If you were pressed to find one image that encapsulates Christianity, most people would probably think of the cross. The cross is central to almost every church sanctuary in America, and we have adopted it as the center of our faith.
And yet, while the cross is certainly a central theme in the story of how God saves us, it is one aspect of a greater story.
Yes, Jesus died for our sins. But even more than that, He lived—that we might live with Him. And Christ’s resurrection is the inaugural event of the new creation. Paul even goes so far as to say in 1 Corinthians 15:17, “And if Christ has not been raised, your faith is futile; you are still in your sins.”
So if the resurrection is the real crux of our faith, what does it mean to live in light of the resurrection?
In his book Surprised by Hope, N.T. Wright notes, “The point of the resurrection … is that the present bodily life is not valueless just because it will die … What you do with your body in the present matters because God has a great future in store for it. What you do in the present—by painting, preaching, singing, sewing, praying, teaching, building hospitals, digging wells, campaigning for justice, writing poems, caring for the needy, loving your neighbor as yourself—will last into God’s future.”
In other words, the resurrection changes everything. The Kingdom of God is here and yet it is coming. God has chosen His resurrection people to be change agents in their culture; to proclaim this coming Kingdom through how they live, relate and work.
Living as resurrection agents bringing in the new Kingdom may seem like a high task for most of us who are in the thick of jobs, family, bills and endless to-do lists. But there are a few ways we can make the intentional but simple choice to proclaim the coming Kingdom of God.
Repent during the Lenten Season
Repentance and grief is a strange first step for living in light of the resurrection, but an important one nonetheless. Because to truly rejoice in our new life, we must first understand our own mortality and need for grace.
The season of Lent can lead us in this process of reflection on our sins. Though it may be a painful step to living life in light of the resurrection, it is also an opportunity to draw on God’s power for transformation. This is a chance to, with the help of the Holy Spirit, examine our lives and how the decisions we make affect others. Humbly asking for forgiveness can be very powerful in opening relational doors that have been slammed in the past.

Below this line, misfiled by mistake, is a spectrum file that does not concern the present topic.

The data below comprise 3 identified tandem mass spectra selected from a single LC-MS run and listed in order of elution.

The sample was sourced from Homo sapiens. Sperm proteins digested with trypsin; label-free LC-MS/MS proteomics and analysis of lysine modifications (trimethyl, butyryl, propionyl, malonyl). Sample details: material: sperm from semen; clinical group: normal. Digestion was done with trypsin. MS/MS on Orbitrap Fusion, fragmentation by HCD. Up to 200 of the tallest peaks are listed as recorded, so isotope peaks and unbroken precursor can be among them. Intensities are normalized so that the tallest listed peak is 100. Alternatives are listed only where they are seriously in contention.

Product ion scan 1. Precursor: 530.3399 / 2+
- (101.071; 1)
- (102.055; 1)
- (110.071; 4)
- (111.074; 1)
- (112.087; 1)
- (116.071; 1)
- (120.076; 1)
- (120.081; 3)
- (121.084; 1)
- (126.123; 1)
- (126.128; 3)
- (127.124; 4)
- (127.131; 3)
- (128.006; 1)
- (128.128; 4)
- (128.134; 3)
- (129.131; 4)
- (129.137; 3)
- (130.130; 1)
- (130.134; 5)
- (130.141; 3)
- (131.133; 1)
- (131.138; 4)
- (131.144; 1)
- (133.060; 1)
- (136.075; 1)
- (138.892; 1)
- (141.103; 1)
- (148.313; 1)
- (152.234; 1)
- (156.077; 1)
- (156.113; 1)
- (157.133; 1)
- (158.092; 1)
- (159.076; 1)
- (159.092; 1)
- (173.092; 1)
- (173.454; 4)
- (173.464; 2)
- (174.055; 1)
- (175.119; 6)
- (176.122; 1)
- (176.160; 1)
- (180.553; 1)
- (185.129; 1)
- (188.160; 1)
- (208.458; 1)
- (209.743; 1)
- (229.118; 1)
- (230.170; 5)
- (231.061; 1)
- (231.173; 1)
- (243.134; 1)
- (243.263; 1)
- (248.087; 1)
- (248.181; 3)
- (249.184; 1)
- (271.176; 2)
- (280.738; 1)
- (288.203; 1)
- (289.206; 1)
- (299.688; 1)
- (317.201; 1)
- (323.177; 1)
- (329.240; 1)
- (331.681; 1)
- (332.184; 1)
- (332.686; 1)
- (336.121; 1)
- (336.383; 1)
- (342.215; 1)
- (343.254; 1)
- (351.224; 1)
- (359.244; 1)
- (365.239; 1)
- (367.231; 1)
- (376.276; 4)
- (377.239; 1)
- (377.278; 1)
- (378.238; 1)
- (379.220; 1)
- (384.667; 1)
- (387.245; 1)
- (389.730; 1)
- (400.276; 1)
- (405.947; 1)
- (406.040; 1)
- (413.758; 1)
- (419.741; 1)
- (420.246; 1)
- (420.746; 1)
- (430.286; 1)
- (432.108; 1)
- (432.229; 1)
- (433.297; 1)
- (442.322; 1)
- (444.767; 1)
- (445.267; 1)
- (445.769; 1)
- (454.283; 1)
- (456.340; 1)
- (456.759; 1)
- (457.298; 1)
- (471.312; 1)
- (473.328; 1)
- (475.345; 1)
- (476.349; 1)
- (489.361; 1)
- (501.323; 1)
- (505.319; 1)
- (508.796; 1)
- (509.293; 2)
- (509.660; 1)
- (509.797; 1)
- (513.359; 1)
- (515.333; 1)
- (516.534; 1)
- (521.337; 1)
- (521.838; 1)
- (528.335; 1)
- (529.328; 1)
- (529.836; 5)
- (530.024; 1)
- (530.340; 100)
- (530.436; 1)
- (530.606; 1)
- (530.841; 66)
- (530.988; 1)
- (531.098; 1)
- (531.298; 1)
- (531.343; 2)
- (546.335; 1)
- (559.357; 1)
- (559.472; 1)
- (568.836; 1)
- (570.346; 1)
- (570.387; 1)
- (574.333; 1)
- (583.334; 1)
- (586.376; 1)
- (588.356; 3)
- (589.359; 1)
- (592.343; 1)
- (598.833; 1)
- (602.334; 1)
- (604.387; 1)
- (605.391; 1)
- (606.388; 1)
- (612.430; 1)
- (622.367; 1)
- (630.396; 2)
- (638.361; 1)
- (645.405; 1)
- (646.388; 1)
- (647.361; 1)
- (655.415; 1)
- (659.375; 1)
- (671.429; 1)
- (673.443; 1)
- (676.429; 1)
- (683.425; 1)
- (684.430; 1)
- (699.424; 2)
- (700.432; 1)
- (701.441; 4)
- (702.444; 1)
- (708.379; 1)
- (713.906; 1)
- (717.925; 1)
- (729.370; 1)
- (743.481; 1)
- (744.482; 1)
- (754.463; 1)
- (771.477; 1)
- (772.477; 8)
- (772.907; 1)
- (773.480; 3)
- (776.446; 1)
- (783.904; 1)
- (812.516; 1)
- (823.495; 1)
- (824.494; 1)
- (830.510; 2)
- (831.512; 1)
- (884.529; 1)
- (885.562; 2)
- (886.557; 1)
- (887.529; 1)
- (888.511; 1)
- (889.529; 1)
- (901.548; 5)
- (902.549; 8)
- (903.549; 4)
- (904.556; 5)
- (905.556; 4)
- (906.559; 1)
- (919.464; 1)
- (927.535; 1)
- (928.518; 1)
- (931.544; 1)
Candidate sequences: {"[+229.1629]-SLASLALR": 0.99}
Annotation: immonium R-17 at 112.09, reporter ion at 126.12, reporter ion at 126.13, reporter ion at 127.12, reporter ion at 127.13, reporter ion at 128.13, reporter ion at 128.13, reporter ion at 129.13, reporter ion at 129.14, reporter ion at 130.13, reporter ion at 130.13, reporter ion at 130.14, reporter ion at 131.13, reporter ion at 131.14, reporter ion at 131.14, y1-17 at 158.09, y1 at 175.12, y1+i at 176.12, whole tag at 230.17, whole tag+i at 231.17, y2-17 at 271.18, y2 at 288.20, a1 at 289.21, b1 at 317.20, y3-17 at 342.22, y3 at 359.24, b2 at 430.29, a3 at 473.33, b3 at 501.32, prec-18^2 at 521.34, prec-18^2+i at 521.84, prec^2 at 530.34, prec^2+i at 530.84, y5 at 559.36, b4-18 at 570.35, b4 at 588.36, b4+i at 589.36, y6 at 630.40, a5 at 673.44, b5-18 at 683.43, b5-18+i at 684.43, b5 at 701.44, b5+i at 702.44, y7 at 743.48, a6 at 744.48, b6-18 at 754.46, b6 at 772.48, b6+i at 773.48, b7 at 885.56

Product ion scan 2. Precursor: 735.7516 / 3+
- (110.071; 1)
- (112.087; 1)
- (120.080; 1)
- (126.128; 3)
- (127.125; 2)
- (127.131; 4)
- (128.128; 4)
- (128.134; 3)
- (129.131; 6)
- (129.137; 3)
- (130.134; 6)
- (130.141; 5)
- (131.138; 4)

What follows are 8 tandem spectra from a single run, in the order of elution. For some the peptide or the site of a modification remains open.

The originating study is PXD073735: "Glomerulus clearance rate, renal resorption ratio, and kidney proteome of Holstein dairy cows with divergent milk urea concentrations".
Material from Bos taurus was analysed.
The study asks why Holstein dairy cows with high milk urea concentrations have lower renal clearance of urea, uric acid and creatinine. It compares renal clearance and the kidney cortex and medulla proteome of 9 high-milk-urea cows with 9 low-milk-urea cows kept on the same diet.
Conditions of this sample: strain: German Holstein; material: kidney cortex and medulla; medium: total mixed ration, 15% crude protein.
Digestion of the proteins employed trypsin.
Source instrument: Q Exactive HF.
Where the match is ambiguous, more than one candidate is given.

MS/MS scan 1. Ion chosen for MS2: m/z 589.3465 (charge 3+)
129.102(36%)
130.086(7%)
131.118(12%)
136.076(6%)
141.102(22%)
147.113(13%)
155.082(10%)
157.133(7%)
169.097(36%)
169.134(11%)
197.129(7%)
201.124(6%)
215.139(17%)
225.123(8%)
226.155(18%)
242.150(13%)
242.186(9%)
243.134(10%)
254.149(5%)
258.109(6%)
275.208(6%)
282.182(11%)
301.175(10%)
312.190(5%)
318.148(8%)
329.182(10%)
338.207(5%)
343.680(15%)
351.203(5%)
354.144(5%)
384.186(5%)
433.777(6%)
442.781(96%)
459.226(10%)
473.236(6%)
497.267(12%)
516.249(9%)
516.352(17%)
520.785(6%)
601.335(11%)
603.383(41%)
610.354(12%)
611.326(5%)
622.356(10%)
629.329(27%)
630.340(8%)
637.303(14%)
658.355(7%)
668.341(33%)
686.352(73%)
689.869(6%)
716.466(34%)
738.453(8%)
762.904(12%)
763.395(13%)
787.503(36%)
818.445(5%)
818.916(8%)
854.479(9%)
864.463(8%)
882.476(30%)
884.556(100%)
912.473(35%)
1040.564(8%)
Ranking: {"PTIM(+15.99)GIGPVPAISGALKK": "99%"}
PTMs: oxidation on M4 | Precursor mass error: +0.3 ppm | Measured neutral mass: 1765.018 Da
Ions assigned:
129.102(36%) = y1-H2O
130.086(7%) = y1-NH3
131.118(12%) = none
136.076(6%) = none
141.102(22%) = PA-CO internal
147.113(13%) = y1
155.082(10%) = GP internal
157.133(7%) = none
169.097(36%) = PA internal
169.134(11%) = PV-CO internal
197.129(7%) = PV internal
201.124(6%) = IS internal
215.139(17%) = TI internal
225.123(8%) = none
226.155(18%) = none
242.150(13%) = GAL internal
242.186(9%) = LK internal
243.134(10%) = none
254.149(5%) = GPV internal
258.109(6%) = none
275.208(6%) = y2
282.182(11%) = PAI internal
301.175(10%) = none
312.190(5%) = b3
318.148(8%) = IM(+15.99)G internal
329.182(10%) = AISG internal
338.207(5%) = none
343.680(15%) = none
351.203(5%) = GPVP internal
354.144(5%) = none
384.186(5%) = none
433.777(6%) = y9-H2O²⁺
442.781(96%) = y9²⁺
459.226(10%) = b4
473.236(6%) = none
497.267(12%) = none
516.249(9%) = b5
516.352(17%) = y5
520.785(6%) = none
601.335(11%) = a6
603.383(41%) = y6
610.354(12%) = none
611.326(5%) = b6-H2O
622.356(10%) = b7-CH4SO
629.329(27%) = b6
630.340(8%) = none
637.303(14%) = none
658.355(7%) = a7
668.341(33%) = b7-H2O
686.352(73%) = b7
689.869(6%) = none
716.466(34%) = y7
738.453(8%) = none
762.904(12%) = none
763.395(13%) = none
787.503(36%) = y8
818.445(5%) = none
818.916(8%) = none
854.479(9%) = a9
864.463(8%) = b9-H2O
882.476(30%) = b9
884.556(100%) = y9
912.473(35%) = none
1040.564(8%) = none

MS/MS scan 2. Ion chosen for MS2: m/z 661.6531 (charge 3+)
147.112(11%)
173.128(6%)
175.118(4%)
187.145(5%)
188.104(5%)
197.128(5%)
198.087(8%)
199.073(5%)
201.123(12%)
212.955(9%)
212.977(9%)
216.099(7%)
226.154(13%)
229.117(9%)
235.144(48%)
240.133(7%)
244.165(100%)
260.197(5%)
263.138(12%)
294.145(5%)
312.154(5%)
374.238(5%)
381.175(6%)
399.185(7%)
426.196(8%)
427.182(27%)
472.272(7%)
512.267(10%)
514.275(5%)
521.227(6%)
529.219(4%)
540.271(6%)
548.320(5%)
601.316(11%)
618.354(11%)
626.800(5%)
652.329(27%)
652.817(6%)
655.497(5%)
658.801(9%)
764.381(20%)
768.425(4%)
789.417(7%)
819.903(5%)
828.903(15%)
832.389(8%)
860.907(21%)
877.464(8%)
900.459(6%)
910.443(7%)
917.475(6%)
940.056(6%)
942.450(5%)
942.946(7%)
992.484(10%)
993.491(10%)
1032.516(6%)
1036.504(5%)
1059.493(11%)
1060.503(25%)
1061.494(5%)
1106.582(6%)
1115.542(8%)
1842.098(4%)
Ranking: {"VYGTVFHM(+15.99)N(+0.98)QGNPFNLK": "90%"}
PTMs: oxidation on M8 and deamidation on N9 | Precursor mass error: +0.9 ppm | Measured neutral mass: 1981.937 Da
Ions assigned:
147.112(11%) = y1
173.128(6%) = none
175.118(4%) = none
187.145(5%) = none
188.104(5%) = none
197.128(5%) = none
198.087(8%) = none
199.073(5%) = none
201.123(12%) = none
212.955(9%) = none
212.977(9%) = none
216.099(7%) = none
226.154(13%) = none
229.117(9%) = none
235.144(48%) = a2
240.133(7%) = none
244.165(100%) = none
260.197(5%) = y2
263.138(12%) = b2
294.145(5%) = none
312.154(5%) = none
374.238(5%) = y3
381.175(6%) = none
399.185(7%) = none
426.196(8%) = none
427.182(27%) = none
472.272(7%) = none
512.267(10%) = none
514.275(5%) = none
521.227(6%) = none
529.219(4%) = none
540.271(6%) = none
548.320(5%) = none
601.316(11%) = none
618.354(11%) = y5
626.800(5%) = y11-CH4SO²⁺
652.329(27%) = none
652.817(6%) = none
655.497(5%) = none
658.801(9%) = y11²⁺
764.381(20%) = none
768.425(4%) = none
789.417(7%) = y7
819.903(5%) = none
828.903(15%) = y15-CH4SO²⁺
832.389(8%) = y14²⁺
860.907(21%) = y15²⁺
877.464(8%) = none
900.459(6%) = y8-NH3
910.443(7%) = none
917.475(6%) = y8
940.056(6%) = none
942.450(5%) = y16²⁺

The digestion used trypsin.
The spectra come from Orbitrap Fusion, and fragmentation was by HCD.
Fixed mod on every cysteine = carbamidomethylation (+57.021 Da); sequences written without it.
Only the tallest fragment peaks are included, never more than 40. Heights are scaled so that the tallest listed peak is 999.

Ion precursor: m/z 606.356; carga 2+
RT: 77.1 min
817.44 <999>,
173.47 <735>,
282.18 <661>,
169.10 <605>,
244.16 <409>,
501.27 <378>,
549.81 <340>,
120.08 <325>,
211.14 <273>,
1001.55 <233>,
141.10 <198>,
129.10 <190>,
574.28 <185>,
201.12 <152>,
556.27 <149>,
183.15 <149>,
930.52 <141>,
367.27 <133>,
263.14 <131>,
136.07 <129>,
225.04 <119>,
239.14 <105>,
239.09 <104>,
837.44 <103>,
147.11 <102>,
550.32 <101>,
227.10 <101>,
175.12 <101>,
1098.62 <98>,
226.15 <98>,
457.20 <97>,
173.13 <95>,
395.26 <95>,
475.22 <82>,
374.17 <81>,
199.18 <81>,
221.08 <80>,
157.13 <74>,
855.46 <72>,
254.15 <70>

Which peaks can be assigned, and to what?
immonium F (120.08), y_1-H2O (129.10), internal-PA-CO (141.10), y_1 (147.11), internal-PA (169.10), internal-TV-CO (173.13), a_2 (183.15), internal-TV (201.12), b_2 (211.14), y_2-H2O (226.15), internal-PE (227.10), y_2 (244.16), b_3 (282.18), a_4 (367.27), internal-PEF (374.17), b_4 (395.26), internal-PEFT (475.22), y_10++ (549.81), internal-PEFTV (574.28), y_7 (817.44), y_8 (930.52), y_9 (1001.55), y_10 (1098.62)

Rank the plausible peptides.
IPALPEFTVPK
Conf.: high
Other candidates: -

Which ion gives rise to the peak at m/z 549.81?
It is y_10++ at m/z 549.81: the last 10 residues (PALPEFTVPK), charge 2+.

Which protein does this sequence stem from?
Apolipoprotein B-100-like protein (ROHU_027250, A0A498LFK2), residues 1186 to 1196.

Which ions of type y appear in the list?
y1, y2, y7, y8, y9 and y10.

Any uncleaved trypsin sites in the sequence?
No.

Work for Justice
As resurrection people, we cannot bask in the light of life to the full while others stand by in desperate need. People made in the image of God are suffering from injustice all over the world and in our own community. And when Jesus walked on earth, He made is His mission to love and serve them.
As resurrection people, we must stand and speak up on matters of justice to bring the resurrection life Christ offers to those who need it most. Whether you get involved locally or go overseas, the oppressed and their needs matter in the economy of heaven. Pursuing justice can be as simple as our choices as consumers or as involved as leading coalitions against the systemic injustices that plague our legal and educational systems here in the U.S. and abroad.
The point is, if we are living in light of a coming Kingdom, we should be working to bring some type of alignment between the world as it is and the world as it will be. N.T. Wright reminds us, “He [God] alone will make the “new heavens and new earth,” yet this is not an excuse for inaction on our part. We have a responsibility as resurrection people to work for the coming kingdom in the here and now.
Build Intentional Relationships
Life seems to come at such a rapid pace that we find ourselves trying to speed through these intersections with friends and acquaintances rather than intentionally stopping to take in the rich opportunities they provide. Living in light of the resurrection means we realize and make choices on the basis of the new creation rather than the lackluster hues of mundane existence.
Easter is about new life, and historically, it was a time when new believers became part of the body of Christ through baptism and their first communion. How many new relationships are we building right now? These are not relationships based on a manipulative effort to proselytize every person we meet with a few well-rehearsed Bible verses and platitudes, but an opportunity to acknowledge the God-given beauty and value of another human being.
Every day we meet people with whom we can share genuine hope and enter into their struggles. Jesus was always entering into new relationships as He traveled with the disciples. Christ added value to people who had nothing to offer Him in return and He still does today. And today, He invites us to join Him in His work of serving and blessing others.
We can add value to people by building relationships with those people we see every day on our way to work, in our office, in our apartment building, our dorm or wherever we meet them. You don’t have to force a deep conversation, just treat them with respect and dignity, which can go a long way even in passing.
Resurrection is not an afterthought in the story of our salvation; it is the defining moment of our re-creation. Resurrection says, “The Kingdom is coming!” As we approach Easter, let’s challenges ourselves to live in light of the promise of being brought back to life with Christ. Imagine what a difference these small seeds of can have in the coming Kingdom.
Chris Johnson is the pastor of Ewington Church in Vinton, Ohio, and a graduate student at Wesley Seminary at IWU. Chris serves his congregation with the help of his wife, Becky, and their four children.